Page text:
Since the US is dismantling Spain right now and the Big Man named the bookends yesterday, this seems like an opportune time to examine the offensive line. Many people throughout the country, and even in this part, will point to the O-Line as the biggest point of concern on this year’s team. Personally, I’m more worried about the one on the other side (and most worried about the PK), but I can certainly see where they’re coming from. And if you're so inclined, feel free to vote in the poll to the right.
Much of the offseason debate has centered on who would be called upon to replace departed All-American Anthony Collins (left) and his right side counterpart, Cesar Rodriguez. Originally, the four in consideration were Matt Darton (started in place of Collins v. ISU last year), Ian Wolfe, Nathan D’Cunha and Jeff Spikes. It became evident pretty quickly that Spikes and Darton were the frontrunners. Yesterday Mangino removed the suspense as he announced that Spikes would start on the left side, while Jeremiah Hatch (surprise!), who was originally being groomed as a guard, will start on the right.
We’ll start with Spikes as he has the biggest shoes to fill replacing an All-American. The first thing you have to understand is that this won’t be a seamless transition, considering the guy has never played a down of college football. The second thing you should also know though is that the coaches think he can (and will) be decidedly better than Collins. At 6’6” 314 pounds, the problem clearly won’t be his size. And from what I understand he’s also incredibly quick and agile. The problem will simply be experience. In many cases he’ll be going against not only the other team’s best pass rusher, but often one who is a few years older and has played a couple dozen more games at the collegiate level. It will be interesting to watch his development and I think we’ll all be pleasantly surprised. (Note: Our good pal, Dugan Arnett, has a nice profile of him in today's LJW.)
On the other end will be the surprise of the line, Jeremiah Hatch. Another RS Freshman, Hatch simply made the staff find a place to play him. Or at least that’s my hope, considering that they were pretty high on Darton, once upon a time. At 6’3 311 pounds, you can certainly see why they would rather play him at guard but as #5 has shown us, you don’t always have to be the prototypical size to play a position well. That is especially true if you work harder than the guy you’re going against, which seems to be why Hatch won the job. Same as Spikes I’m sure we’re going to have a few rough moments with Hatch, but so much of being a good lineman is trusting your team enough that you can concentrate on winning your 1-on-1. In that scenario, more often than not I’ll take the guy working his ass off. Frankly, though, my biggest worry is that the penalties will increase. Collins and Rodriguez were so confident in their ability that they rarely false started or had to hold; I’m hoping Spikes and Hatch can develop a similar ability, but we’ll see.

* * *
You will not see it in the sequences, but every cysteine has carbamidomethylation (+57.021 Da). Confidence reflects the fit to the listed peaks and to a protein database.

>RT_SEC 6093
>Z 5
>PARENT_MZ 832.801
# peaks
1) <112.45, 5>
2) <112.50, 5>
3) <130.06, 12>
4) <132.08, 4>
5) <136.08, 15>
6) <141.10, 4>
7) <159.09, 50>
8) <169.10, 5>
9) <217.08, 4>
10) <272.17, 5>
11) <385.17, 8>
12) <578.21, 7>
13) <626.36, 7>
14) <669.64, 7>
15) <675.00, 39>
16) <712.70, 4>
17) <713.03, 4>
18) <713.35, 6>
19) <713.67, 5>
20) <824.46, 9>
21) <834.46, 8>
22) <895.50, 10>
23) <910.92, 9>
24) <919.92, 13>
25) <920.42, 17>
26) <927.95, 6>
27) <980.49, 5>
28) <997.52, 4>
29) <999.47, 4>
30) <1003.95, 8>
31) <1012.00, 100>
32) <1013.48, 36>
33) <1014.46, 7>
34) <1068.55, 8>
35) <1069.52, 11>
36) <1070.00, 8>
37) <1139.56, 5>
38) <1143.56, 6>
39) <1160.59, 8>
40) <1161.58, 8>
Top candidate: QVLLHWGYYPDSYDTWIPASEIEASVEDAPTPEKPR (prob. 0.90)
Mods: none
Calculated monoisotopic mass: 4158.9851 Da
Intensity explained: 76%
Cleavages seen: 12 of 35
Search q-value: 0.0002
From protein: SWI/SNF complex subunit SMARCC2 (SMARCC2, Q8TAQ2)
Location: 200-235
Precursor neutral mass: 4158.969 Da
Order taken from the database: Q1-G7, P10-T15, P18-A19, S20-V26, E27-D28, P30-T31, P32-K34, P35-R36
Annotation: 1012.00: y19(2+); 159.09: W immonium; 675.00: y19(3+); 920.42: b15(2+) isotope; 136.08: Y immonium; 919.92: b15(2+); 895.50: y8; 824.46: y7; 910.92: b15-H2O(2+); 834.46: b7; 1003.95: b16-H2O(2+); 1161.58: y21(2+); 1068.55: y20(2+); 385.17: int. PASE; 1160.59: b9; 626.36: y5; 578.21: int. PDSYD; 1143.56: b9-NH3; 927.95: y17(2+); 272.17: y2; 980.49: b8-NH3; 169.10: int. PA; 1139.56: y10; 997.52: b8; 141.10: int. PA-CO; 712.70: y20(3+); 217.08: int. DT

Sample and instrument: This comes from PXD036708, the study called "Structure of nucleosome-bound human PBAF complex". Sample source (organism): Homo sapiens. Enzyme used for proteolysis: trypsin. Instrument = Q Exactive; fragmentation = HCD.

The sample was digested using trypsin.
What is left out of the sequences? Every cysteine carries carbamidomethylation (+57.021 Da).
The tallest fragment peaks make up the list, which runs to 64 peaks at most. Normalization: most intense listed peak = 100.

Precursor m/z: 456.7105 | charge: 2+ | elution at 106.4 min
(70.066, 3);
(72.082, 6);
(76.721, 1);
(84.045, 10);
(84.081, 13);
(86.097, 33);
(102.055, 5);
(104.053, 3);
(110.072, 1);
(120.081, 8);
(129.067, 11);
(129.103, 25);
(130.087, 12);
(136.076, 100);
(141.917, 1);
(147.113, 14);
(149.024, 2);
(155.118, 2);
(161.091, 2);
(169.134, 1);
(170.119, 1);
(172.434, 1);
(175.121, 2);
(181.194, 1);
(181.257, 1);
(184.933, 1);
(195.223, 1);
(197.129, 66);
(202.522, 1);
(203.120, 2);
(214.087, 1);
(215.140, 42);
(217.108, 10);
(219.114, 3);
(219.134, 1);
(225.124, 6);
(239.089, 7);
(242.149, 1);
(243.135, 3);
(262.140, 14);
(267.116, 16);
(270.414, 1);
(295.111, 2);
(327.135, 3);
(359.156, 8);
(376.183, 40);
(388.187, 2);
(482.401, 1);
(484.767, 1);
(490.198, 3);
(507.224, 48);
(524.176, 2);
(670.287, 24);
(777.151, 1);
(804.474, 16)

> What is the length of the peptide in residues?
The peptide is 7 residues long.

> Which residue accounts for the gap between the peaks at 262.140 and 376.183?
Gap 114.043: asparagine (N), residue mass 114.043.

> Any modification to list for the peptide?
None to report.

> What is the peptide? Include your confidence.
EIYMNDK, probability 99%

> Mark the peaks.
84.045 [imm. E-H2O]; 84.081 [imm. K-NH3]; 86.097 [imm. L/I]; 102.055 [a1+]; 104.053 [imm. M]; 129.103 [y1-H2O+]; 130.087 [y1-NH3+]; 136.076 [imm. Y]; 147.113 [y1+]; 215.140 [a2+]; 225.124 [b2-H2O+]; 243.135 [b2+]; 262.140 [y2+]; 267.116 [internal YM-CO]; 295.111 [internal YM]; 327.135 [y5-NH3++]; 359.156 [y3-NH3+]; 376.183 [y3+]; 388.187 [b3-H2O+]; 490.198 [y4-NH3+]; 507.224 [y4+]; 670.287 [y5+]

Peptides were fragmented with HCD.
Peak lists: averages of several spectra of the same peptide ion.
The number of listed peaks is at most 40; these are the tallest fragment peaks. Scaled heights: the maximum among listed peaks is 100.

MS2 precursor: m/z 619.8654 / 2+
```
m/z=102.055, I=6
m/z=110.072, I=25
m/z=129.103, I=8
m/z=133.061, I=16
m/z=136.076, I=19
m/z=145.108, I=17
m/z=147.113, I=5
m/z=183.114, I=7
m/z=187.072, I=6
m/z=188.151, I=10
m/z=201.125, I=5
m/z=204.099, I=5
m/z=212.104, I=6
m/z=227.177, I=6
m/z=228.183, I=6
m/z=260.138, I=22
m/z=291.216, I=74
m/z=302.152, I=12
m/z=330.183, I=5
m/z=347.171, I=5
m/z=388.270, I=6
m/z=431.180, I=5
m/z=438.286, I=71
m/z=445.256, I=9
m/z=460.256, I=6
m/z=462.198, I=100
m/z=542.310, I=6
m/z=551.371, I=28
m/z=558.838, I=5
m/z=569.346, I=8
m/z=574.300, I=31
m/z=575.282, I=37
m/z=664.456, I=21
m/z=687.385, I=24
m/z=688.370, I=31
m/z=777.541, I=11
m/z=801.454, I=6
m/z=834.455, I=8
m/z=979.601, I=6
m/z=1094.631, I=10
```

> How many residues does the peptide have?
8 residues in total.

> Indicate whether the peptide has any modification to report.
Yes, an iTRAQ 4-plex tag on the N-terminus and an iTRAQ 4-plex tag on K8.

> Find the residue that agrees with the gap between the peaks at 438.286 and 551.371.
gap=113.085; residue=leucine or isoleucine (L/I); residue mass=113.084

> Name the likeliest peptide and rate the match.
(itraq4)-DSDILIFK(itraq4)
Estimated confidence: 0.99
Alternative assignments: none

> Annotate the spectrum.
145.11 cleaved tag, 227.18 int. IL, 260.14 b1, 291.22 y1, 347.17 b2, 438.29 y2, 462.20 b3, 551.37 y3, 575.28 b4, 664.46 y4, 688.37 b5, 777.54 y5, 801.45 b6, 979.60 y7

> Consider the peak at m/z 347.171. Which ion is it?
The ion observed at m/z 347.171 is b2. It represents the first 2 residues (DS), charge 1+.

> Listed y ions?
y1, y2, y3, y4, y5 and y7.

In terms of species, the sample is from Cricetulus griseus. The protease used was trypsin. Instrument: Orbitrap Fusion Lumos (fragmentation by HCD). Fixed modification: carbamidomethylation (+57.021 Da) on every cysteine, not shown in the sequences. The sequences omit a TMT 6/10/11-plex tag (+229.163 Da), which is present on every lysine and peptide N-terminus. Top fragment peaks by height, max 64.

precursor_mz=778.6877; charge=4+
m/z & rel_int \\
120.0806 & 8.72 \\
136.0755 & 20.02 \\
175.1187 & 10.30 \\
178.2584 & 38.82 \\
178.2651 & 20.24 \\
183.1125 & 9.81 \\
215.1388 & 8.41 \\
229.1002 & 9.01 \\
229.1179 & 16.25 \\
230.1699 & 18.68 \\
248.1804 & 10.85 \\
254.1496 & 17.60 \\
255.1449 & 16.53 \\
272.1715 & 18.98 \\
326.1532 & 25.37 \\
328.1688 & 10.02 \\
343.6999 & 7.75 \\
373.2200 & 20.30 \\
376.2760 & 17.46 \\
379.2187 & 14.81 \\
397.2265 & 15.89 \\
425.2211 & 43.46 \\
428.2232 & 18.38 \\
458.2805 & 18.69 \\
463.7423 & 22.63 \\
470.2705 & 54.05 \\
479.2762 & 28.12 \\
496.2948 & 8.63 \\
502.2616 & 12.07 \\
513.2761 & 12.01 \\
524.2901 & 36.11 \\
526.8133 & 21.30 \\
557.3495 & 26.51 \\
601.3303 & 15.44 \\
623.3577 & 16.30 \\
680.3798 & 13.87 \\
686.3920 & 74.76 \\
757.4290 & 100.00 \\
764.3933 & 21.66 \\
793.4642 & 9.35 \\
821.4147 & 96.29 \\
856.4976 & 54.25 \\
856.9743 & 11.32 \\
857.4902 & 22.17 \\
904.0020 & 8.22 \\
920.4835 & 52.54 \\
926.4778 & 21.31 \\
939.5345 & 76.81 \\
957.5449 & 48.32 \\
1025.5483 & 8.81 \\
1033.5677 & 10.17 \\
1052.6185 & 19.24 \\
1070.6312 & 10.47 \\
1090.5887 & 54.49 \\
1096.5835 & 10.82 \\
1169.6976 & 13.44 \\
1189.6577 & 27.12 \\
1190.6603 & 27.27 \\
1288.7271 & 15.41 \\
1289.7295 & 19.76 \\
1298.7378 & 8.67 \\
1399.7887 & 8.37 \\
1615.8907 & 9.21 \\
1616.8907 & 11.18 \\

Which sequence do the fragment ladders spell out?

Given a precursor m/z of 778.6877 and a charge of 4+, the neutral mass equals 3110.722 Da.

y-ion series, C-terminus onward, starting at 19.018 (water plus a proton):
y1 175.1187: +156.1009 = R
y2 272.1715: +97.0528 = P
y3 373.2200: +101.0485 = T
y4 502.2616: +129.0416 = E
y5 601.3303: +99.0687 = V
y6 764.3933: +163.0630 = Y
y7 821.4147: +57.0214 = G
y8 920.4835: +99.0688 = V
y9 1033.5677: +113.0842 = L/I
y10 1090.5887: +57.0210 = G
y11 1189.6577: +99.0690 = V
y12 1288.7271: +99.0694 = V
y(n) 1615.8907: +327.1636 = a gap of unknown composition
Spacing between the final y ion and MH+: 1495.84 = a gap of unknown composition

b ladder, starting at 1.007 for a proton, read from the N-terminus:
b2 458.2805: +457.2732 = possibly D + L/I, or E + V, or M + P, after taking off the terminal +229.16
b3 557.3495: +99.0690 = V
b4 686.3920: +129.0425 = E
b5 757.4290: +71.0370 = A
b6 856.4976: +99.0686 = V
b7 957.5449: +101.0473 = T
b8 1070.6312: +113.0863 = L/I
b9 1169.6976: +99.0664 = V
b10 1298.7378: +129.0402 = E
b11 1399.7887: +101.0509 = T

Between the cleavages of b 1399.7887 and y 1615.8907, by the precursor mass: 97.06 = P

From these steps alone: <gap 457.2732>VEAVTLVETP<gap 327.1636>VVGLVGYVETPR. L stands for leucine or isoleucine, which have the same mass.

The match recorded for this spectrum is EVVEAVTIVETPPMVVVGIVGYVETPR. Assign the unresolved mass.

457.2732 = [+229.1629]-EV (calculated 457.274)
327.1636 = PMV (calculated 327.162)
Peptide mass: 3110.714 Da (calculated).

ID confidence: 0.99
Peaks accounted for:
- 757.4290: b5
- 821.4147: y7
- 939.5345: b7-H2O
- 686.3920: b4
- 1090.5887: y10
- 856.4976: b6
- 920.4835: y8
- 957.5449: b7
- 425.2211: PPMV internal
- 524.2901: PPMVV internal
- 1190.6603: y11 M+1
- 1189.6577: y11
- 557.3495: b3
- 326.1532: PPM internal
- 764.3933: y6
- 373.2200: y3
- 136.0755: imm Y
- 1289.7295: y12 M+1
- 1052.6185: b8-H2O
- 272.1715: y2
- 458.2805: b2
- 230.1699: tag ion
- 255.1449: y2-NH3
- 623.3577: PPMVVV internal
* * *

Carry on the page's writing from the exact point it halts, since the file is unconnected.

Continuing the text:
As has been well documented, the interior of the line is said to be the strength, simply because all three are returning starters entering their senior campaign. And there is certainly some truth to that as both their experience and chemistry are going to be well beyond that of the tackles. But a line is only as good as its weakest link so for them to succeed they will need to bring along the newbies and work as a unit. Of this trio, Cantrell is the anchor, and the most talented. Hartley is a beast, who is rarely going to get beaten. The only question mark is Mayes, who at times had some trouble (much more so with pass protection that run blocking) when going against some of the better DTs the team faced a year ago. If they can come together as seniors and integrate the young freshman outside of them, this unit has the potential to duplicate last year’s success.
Aside from the penalty issue I mentioned above, though, my biggest worry here is one that has seemingly gone largely unnoticed. And that is the loss of Derek Fine. Yes, he was a solid pass catcher, but more than that he was a third tackle. He loved catching passes and scoring touchdowns, but more than anything he viewed himself as an extension of the line; and he performed accordingly (see: Reesing’s 60 yard run v. CU). It seems that Fine’s replacement will be a duo comprised of his backup from last year, Bradley Dedeaux (6’3” 250), and converted QB AJ Steward (6’4” 225). Both have as much, if not more, athletic ability than Fine. And I have little doubt that they’ll be able to effectively replace his production as a receiver.But until I see it, I’m going to have to assume that they won’t be able to match what he added to the O-Line, especially in run blocking. (Note: My guess here is that Dedeaux is the better blocker and Steward the better playmaker, but in order to not give away what’s coming they’re each going to have to at least be a threat in both areas to be effective).
As you already knew, there are certainly some unanswered questions on this part of the roster. But with three seniors anchoring the middle, and two hard working talents on the outside, I expect this unit to perform pretty well. Far and away my biggest concern is what kind of help the TEs can give their tackles, but then again, Martin Rucker had a pretty successful career and he blocked about as well as I could, so perhaps the spread negates this need more than I think. Then again, maybe he just didn't feel like blocking for this douche. We’ll know soon enough. After all, the opener is but a fortnight away...